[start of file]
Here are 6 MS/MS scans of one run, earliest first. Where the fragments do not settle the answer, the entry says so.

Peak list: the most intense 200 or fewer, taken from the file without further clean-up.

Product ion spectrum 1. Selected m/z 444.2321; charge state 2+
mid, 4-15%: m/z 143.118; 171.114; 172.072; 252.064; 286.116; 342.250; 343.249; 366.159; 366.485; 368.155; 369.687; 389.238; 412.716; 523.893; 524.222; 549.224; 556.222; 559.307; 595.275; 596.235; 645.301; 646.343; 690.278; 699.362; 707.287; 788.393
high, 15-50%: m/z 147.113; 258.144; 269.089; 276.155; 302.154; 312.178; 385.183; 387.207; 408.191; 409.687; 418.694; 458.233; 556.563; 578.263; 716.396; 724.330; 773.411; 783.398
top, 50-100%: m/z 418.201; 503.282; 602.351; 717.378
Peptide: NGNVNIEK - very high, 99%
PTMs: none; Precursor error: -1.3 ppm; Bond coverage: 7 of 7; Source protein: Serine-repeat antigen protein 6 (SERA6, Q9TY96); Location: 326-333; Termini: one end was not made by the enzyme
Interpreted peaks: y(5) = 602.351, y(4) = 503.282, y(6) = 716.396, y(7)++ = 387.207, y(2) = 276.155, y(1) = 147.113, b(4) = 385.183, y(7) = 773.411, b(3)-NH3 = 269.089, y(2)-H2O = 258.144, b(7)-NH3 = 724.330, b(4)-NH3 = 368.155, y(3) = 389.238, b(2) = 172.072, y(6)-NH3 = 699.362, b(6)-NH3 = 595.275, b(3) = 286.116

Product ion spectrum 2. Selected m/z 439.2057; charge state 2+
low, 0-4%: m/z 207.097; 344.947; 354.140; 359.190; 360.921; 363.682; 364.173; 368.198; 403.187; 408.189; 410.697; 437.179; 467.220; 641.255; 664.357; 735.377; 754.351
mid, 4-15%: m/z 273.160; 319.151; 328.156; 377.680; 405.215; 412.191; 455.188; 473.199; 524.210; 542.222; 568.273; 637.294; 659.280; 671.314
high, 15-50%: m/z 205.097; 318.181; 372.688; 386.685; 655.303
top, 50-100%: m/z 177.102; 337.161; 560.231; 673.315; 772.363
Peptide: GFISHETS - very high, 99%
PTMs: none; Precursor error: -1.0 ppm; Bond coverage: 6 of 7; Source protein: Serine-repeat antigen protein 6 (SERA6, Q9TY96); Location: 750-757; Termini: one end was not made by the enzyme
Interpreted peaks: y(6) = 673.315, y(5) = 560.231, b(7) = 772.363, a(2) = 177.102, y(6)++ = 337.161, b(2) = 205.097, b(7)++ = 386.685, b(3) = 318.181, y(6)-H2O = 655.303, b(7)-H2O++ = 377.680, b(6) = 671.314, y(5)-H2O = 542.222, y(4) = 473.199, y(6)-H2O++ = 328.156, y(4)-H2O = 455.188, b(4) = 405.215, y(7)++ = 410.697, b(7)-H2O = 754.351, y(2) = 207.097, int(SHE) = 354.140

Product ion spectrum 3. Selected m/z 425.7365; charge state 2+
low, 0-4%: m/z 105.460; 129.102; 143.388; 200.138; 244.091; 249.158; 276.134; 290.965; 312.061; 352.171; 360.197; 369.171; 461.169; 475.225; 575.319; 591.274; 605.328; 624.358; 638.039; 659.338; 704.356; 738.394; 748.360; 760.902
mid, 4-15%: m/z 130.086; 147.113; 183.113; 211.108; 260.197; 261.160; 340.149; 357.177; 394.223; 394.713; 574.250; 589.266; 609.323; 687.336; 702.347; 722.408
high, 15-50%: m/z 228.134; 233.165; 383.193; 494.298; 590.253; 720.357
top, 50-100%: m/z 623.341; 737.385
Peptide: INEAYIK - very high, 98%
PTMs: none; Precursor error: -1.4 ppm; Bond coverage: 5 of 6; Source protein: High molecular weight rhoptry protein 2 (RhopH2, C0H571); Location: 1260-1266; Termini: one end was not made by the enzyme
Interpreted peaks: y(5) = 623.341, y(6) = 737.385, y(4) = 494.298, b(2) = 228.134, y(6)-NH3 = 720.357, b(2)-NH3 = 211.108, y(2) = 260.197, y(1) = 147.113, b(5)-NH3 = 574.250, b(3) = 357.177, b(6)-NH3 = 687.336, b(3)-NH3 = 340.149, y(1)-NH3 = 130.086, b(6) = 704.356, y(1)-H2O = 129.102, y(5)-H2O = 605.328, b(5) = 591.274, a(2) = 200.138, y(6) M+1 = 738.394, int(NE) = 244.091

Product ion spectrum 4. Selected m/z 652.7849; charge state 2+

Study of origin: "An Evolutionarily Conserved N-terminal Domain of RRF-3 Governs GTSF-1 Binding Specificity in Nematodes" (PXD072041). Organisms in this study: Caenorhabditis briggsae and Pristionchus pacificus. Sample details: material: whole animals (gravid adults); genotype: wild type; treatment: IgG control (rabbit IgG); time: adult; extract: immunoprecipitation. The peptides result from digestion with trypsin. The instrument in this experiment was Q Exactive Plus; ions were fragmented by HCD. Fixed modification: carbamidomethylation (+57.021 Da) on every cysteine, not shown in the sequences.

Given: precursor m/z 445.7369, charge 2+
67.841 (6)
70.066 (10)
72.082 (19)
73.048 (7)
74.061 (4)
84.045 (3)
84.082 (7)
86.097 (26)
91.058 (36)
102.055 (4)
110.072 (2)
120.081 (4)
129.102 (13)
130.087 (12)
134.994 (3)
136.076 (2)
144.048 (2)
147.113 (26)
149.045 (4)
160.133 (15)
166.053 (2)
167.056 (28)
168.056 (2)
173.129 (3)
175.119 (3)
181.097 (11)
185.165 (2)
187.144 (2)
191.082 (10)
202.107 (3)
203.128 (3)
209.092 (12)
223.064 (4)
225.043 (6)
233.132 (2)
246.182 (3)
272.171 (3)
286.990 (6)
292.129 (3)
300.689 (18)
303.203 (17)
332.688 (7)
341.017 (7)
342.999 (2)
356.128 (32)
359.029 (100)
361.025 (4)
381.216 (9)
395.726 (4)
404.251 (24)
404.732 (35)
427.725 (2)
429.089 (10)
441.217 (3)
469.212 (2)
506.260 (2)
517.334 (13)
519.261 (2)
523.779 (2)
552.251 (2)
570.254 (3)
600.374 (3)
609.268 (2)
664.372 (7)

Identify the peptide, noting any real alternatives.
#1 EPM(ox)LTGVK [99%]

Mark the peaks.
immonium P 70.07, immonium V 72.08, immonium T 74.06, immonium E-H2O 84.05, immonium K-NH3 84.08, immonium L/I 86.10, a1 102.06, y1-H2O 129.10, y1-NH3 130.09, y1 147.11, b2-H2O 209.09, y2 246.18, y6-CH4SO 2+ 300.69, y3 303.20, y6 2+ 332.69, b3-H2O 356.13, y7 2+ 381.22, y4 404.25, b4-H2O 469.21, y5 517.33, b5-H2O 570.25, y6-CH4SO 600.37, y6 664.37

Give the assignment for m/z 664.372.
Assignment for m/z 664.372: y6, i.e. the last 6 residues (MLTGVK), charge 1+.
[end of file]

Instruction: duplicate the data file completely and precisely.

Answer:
Here are 6 MS/MS scans of one run, earliest first. Where the fragments do not settle the answer, the entry says so.

Peak list: the most intense 200 or fewer, taken from the file without further clean-up.

Product ion spectrum 1. Selected m/z 444.2321; charge state 2+
mid, 4-15%: m/z 143.118; 171.114; 172.072; 252.064; 286.116; 342.250; 343.249; 366.159; 366.485; 368.155; 369.687; 389.238; 412.716; 523.893; 524.222; 549.224; 556.222; 559.307; 595.275; 596.235; 645.301; 646.343; 690.278; 699.362; 707.287; 788.393
high, 15-50%: m/z 147.113; 258.144; 269.089; 276.155; 302.154; 312.178; 385.183; 387.207; 408.191; 409.687; 418.694; 458.233; 556.563; 578.263; 716.396; 724.330; 773.411; 783.398
top, 50-100%: m/z 418.201; 503.282; 602.351; 717.378
Peptide: NGNVNIEK - very high, 99%
PTMs: none; Precursor error: -1.3 ppm; Bond coverage: 7 of 7; Source protein: Serine-repeat antigen protein 6 (SERA6, Q9TY96); Location: 326-333; Termini: one end was not made by the enzyme
Interpreted peaks: y(5) = 602.351, y(4) = 503.282, y(6) = 716.396, y(7)++ = 387.207, y(2) = 276.155, y(1) = 147.113, b(4) = 385.183, y(7) = 773.411, b(3)-NH3 = 269.089, y(2)-H2O = 258.144, b(7)-NH3 = 724.330, b(4)-NH3 = 368.155, y(3) = 389.238, b(2) = 172.072, y(6)-NH3 = 699.362, b(6)-NH3 = 595.275, b(3) = 286.116

Product ion spectrum 2. Selected m/z 439.2057; charge state 2+
low, 0-4%: m/z 207.097; 344.947; 354.140; 359.190; 360.921; 363.682; 364.173; 368.198; 403.187; 408.189; 410.697; 437.179; 467.220; 641.255; 664.357; 735.377; 754.351
mid, 4-15%: m/z 273.160; 319.151; 328.156; 377.680; 405.215; 412.191; 455.188; 473.199; 524.210; 542.222; 568.273; 637.294; 659.280; 671.314
high, 15-50%: m/z 205.097; 318.181; 372.688; 386.685; 655.303
top, 50-100%: m/z 177.102; 337.161; 560.231; 673.315; 772.363
Peptide: GFISHETS - very high, 99%
PTMs: none; Precursor error: -1.0 ppm; Bond coverage: 6 of 7; Source protein: Serine-repeat antigen protein 6 (SERA6, Q9TY96); Location: 750-757; Termini: one end was not made by the enzyme
Interpreted peaks: y(6) = 673.315, y(5) = 560.231, b(7) = 772.363, a(2) = 177.102, y(6)++ = 337.161, b(2) = 205.097, b(7)++ = 386.685, b(3) = 318.181, y(6)-H2O = 655.303, b(7)-H2O++ = 377.680, b(6) = 671.314, y(5)-H2O = 542.222, y(4) = 473.199, y(6)-H2O++ = 328.156, y(4)-H2O = 455.188, b(4) = 405.215, y(7)++ = 410.697, b(7)-H2O = 754.351, y(2) = 207.097, int(SHE) = 354.140

Product ion spectrum 3. Selected m/z 425.7365; charge state 2+
low, 0-4%: m/z 105.460; 129.102; 143.388; 200.138; 244.091; 249.158; 276.134; 290.965; 312.061; 352.171; 360.197; 369.171; 461.169; 475.225; 575.319; 591.274; 605.328; 624.358; 638.039; 659.338; 704.356; 738.394; 748.360; 760.902
mid, 4-15%: m/z 130.086; 147.113; 183.113; 211.108; 260.197; 261.160; 340.149; 357.177; 394.223; 394.713; 574.250; 589.266; 609.323; 687.336; 702.347; 722.408
high, 15-50%: m/z 228.134; 233.165; 383.193; 494.298; 590.253; 720.357
top, 50-100%: m/z 623.341; 737.385
Peptide: INEAYIK - very high, 98%
PTMs: none; Precursor error: -1.4 ppm; Bond coverage: 5 of 6; Source protein: High molecular weight rhoptry protein 2 (RhopH2, C0H571); Location: 1260-1266; Termini: one end was not made by the enzyme
Interpreted peaks: y(5) = 623.341, y(6) = 737.385, y(4) = 494.298, b(2) = 228.134, y(6)-NH3 = 720.357, b(2)-NH3 = 211.108, y(2) = 260.197, y(1) = 147.113, b(5)-NH3 = 574.250, b(3) = 357.177, b(6)-NH3 = 687.336, b(3)-NH3 = 340.149, y(1)-NH3 = 130.086, b(6) = 704.356, y(1)-H2O = 129.102, y(5)-H2O = 605.328, b(5) = 591.274, a(2) = 200.138, y(6) M+1 = 738.394, int(NE) = 244.091

Product ion spectrum 4. Selected m/z 652.7849; charge state 2+

Study of origin: "An Evolutionarily Conserved N-terminal Domain of RRF-3 Governs GTSF-1 Binding Specificity in Nematodes" (PXD072041). Organisms in this study: Caenorhabditis briggsae and Pristionchus pacificus. Sample details: material: whole animals (gravid adults); genotype: wild type; treatment: IgG control (rabbit IgG); time: adult; extract: immunoprecipitation. The peptides result from digestion with trypsin. The instrument in this experiment was Q Exactive Plus; ions were fragmented by HCD. Fixed modification: carbamidomethylation (+57.021 Da) on every cysteine, not shown in the sequences.

Given: precursor m/z 445.7369, charge 2+
67.841 (6)
70.066 (10)
72.082 (19)
73.048 (7)
74.061 (4)
84.045 (3)
84.082 (7)
86.097 (26)
91.058 (36)
102.055 (4)
110.072 (2)
120.081 (4)
129.102 (13)
130.087 (12)
134.994 (3)
136.076 (2)
144.048 (2)
147.113 (26)
149.045 (4)
160.133 (15)
166.053 (2)
167.056 (28)
168.056 (2)
173.129 (3)
175.119 (3)
181.097 (11)
185.165 (2)
187.144 (2)
191.082 (10)
202.107 (3)
203.128 (3)
209.092 (12)
223.064 (4)
225.043 (6)
233.132 (2)
246.182 (3)
272.171 (3)
286.990 (6)
292.129 (3)
300.689 (18)
303.203 (17)
332.688 (7)
341.017 (7)
342.999 (2)
356.128 (32)
359.029 (100)
361.025 (4)
381.216 (9)
395.726 (4)
404.251 (24)
404.732 (35)
427.725 (2)
429.089 (10)
441.217 (3)
469.212 (2)
506.260 (2)
517.334 (13)
519.261 (2)
523.779 (2)
552.251 (2)
570.254 (3)
600.374 (3)
609.268 (2)
664.372 (7)

Identify the peptide, noting any real alternatives.
#1 EPM(ox)LTGVK [99%]

Mark the peaks.
immonium P 70.07, immonium V 72.08, immonium T 74.06, immonium E-H2O 84.05, immonium K-NH3 84.08, immonium L/I 86.10, a1 102.06, y1-H2O 129.10, y1-NH3 130.09, y1 147.11, b2-H2O 209.09, y2 246.18, y6-CH4SO 2+ 300.69, y3 303.20, y6 2+ 332.69, b3-H2O 356.13, y7 2+ 381.22, y4 404.25, b4-H2O 469.21, y5 517.33, b5-H2O 570.25, y6-CH4SO 600.37, y6 664.37

Give the assignment for m/z 664.372.
Assignment for m/z 664.372: y6, i.e. the last 6 residues (MLTGVK), charge 1+.